Alterity is a philosophical term meaning "otherness", strictly being in the sense of the other of two (Latin alter). In the phenomenological tradition it is usually understood as the entity in contrast to which an identity is constructed, and it implies the ability to distinguish between self and not-self, and consequently to assume the existence of an alternative viewpoint. The concept was established by Emmanuel Lévinas in a series of essays, collected under the title Alterity and Transcendence (1999).
The term is also deployed outside of philosophy, notably in anthropology by scholars such as Nicholas Dirks, Johannes Fabian, Michael Taussig and Pauline Turner Strong to refer to the construction of "cultural others". The term has gained further use in seemingly somewhat remote disciplines, e.g. historical musicology where it is effectively employed by John Michael Cooper in a study of Goethe and Mendelssohn.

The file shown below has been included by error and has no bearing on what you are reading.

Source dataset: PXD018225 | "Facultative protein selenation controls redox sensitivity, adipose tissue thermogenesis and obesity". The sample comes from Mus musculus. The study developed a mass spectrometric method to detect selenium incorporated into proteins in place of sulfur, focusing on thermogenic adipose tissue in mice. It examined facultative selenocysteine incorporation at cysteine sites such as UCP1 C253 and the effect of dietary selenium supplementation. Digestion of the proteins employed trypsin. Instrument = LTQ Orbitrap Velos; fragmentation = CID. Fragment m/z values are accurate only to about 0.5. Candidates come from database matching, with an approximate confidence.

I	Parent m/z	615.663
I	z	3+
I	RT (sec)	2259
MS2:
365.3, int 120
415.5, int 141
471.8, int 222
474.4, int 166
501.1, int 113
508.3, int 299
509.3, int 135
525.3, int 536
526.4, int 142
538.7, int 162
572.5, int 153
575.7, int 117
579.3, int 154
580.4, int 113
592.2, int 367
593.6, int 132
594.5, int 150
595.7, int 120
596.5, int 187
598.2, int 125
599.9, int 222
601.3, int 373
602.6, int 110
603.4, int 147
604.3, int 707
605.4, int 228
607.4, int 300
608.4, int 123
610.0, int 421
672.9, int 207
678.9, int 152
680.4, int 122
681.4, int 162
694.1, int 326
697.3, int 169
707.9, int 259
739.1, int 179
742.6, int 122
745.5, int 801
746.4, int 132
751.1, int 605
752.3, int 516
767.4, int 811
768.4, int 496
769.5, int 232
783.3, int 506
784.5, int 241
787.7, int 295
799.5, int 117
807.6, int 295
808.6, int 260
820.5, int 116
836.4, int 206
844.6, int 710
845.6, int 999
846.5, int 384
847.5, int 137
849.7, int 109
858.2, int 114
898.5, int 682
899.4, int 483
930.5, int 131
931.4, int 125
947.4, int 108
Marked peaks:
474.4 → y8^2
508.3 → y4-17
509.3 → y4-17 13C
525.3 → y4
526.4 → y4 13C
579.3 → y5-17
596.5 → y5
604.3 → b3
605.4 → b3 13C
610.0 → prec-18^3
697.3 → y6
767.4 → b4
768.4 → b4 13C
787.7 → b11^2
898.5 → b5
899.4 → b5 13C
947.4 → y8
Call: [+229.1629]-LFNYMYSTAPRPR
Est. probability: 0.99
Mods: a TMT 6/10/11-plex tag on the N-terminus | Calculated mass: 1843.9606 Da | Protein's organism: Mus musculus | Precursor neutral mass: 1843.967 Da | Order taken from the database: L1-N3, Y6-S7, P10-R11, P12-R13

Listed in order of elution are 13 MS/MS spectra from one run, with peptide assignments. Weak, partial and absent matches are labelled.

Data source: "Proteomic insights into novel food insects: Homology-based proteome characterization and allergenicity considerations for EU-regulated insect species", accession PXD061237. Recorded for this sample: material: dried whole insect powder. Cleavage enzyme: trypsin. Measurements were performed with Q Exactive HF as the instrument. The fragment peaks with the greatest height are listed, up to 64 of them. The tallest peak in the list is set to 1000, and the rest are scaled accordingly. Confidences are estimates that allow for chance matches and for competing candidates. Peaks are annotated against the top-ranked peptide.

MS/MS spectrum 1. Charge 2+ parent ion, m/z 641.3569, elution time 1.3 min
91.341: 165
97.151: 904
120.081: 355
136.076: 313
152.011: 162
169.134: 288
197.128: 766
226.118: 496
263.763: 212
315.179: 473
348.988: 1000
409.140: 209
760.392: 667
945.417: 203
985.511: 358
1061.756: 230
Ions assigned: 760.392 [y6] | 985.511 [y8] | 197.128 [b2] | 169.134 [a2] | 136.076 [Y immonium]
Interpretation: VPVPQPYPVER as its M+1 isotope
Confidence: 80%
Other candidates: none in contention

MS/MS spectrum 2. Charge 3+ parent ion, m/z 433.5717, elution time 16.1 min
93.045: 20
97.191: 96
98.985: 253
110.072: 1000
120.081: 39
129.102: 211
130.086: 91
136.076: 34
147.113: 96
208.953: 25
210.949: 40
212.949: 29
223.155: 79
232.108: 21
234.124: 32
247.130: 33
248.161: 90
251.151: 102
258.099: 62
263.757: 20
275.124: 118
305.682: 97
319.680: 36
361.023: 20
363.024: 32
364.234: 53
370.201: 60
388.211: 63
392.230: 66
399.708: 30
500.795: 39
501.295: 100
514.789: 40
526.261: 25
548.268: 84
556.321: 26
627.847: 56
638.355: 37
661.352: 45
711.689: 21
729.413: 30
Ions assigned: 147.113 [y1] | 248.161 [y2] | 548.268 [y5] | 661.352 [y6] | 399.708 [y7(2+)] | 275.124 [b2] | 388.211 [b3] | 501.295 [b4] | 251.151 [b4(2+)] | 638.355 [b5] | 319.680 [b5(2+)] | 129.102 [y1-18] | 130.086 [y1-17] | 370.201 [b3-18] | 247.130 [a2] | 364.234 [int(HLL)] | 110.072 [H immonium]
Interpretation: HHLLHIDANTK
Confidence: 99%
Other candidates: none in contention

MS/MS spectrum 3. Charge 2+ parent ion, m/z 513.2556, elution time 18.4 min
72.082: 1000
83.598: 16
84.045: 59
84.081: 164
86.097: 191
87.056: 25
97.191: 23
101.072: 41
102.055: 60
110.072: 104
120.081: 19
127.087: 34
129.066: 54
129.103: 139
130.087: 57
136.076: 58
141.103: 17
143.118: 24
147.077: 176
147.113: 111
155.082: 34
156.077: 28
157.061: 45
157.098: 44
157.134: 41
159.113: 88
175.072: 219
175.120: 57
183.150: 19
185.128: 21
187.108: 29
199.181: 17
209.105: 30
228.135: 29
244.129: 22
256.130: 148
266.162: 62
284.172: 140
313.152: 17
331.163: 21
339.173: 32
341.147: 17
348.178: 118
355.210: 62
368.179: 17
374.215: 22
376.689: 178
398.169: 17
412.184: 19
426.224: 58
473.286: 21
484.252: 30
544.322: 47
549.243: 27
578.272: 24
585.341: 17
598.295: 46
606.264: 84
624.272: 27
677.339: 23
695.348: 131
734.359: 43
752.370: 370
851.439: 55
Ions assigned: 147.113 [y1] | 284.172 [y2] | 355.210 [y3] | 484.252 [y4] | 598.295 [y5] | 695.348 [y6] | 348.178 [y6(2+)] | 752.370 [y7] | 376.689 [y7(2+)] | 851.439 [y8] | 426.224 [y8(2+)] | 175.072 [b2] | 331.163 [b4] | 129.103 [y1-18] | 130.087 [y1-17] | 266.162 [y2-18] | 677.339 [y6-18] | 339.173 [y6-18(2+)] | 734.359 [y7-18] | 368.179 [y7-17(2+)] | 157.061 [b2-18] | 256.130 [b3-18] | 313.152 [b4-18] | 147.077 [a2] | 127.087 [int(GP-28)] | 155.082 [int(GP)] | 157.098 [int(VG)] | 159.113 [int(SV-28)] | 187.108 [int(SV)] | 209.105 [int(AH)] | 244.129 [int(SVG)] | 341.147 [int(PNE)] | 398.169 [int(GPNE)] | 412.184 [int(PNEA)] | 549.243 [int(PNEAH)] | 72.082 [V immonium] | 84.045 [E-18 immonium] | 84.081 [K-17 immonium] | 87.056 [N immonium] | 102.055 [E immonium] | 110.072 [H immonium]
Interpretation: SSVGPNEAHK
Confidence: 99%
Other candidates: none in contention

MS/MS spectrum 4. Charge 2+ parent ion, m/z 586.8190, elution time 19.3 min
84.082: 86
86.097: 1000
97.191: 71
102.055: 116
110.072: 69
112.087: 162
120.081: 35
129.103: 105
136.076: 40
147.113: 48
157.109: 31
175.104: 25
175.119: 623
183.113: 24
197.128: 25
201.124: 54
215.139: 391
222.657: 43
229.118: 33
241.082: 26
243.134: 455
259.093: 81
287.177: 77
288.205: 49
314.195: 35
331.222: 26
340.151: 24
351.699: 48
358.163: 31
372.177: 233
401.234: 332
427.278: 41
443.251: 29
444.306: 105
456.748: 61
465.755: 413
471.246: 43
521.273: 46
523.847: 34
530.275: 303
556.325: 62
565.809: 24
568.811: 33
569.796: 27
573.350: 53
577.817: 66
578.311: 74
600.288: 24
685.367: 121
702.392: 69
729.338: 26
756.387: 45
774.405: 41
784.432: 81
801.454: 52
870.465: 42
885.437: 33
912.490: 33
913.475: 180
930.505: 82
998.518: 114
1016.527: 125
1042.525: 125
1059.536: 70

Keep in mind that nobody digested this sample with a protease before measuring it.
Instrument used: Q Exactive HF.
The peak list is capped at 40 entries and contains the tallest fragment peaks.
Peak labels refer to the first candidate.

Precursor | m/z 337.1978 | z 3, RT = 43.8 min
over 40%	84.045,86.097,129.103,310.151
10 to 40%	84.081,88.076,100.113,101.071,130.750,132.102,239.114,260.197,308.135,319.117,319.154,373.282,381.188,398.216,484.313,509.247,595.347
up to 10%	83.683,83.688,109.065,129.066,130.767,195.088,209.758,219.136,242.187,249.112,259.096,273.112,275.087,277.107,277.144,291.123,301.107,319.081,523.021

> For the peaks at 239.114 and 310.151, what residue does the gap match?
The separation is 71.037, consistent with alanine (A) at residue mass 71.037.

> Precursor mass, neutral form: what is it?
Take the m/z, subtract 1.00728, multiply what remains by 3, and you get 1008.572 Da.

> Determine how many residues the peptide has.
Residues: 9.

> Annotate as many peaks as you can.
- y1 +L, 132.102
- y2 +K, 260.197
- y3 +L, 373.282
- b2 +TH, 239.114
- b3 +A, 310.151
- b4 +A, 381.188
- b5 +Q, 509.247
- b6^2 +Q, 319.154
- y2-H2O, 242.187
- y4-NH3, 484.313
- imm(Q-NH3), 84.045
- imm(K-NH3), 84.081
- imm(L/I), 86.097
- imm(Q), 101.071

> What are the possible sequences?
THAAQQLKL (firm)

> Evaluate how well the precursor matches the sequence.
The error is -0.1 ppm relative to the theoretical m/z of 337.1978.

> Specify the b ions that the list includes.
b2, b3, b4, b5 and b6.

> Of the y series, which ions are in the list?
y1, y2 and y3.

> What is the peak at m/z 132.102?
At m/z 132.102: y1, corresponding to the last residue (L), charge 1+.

Further reading 
- Chan-Fai Cheung, Tze-Wan Kwan and Kwok-ying Lau (eds.), Identity and Alterity. Phenomenology and Cultural Traditions. Verlag Königshausen & Neumann, Würzburg 2009 (Orbis Phaenomenologicusm, Perspektiven, Neue Folge Band 14) ISBN 978-3-8260-3301-8
- Cooper, John Michael (2007) Mendelssohn, Goethe, and the Walpurgis Night. University of Rochester Press.
- Fabian, Johannes (1983) Time and the Other: How Anthropology Makes Its Object. Columbia University Press.
- Levinas, Emmanuel (1999) Alterity and Transcendence. (Trans. Michael B. Smith) Columbia University Press.
- Nealon, Jeffrey (1998) Alterity Politics: Ethics and Performative Subjectivity. Duke University Press.
- Strong, Pauline Turner (1999) Captive Selves, Captivating Others: The Politics and Poetics of Colonial American Captivity *Narratives. Westview Press/Perseus Books.
- Taussig, Michael (1993) Mimesis and Alterity. Routledge.
See also